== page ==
June 13, 2014, 2:40 pm
This article, “The Case for Banning Laptops in the Classroom”, written by Dan Rockmore for The New Yorker, has been getting considerable airtime on social media this week. As a classroom instructor I can certainly attest to the power of technology to distract and interfere with student learning. But I had three issues with the “case” being made.
1. Because the headline focuses on banning laptops from the classroom, it’s easy to miss this very important point made in the article:
These examples [of how learning is negatively affected by the presence of technology] can be seen as the progeny of an ill-conceived union of twenty-first-century tools (computers, tablets, smartphones) with nineteenth-century modalities (lectures). I’m not discussing the “flipped classroom,” wherein lectures are accessed outside of class on digital devices and the classroom is used as a…
June 5, 2014, 8:00 pm
I have been spending this week at Lenoir-Rhyne University in Hickory, North Carolina as a plenary speaker and instructional faculty at the Teaching and Learning Institute of the Appalachian College Association. This is the second year in a row I’ve been at the TLI as a plenary speaker and staff member, and I’m honored to have been asked back, and it’s been a great week. I’ll have more to say about the TLI in upcoming posts.
For now, though, I wanted to share another thing I did this week, which was to give a talk to the faculty at Ecole Centrale Paris, one of the foremost technical universities in France on the flipped classroom. I was able to be in two places at the same time because the talk to ECP was given via pre-recorded video. That talk was given at the same time as my plenary talk at Lenoir-Rhyne, in fact! Is there a prize for this?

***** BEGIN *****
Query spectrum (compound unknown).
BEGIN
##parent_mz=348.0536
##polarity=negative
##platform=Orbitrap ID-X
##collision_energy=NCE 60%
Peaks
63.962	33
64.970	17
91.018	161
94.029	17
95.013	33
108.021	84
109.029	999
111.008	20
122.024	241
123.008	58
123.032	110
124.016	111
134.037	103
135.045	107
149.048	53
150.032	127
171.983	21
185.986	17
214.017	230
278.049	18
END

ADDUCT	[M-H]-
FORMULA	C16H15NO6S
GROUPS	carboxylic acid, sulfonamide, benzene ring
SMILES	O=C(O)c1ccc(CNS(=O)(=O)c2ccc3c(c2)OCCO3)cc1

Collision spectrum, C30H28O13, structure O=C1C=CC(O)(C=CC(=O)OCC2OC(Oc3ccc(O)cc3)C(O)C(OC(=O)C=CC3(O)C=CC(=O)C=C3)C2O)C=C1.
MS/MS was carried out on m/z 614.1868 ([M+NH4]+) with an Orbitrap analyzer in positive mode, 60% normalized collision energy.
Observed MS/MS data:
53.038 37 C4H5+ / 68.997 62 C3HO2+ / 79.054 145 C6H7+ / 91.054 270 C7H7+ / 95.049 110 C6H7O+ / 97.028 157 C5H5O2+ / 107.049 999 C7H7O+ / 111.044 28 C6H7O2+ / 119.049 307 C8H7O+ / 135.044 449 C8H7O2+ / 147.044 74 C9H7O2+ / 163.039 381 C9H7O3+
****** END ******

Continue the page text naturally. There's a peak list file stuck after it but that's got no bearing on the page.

The talk was titled, “Four Things I…
May 16, 2014, 9:46 am
To continue the blog post series I’ve been doing (installments one, two, and three) that addresses skepticisms about flipped learning, I wanted to dip into something other than my own comment sections, and go to a general class of skepticisms I’ve heard when I do workshops. Those skepticisms involve technology. Specifically, although I’ve never heard a single formulation of this skepticism, there are two ways it can occur:
- I’m skeptical about the flipped classroom because implementing it requires technology, and not all students have access to the technology they need.
- I’m skeptical about the flipped classroom because implementing it requires technology, and I (the instructor) don’t have the time/inclination/skill to learn what I need.
As I’ll explain, I think it’s possible these are legitimate concerns, but they’re easily dealt with in a number of ways.
April 30, 2014, 12:49 pm
We’re currently looking at points of skepticism about flipped learning and the flipped classroom. In the last post, we discussed the issue of students objecting to the flipped classroom because it is nothing more than having students teach themselves the subject. My response to that was that flipped learning should never look like the instructor simply giving students reading to do and walking away; like any effective pedagogy, it should involve a partnership between student and instructor that focuses on crucial learning experiences in class, which under the flipped model is wide open for such experiences.
Here’s another point of skepticism brought up in an earlier discussion about flipped learning, and it’s related to the first one. As with last time, I am quoting directly from one of the comments on an even earlier post:
I work at a community college. Many students are there…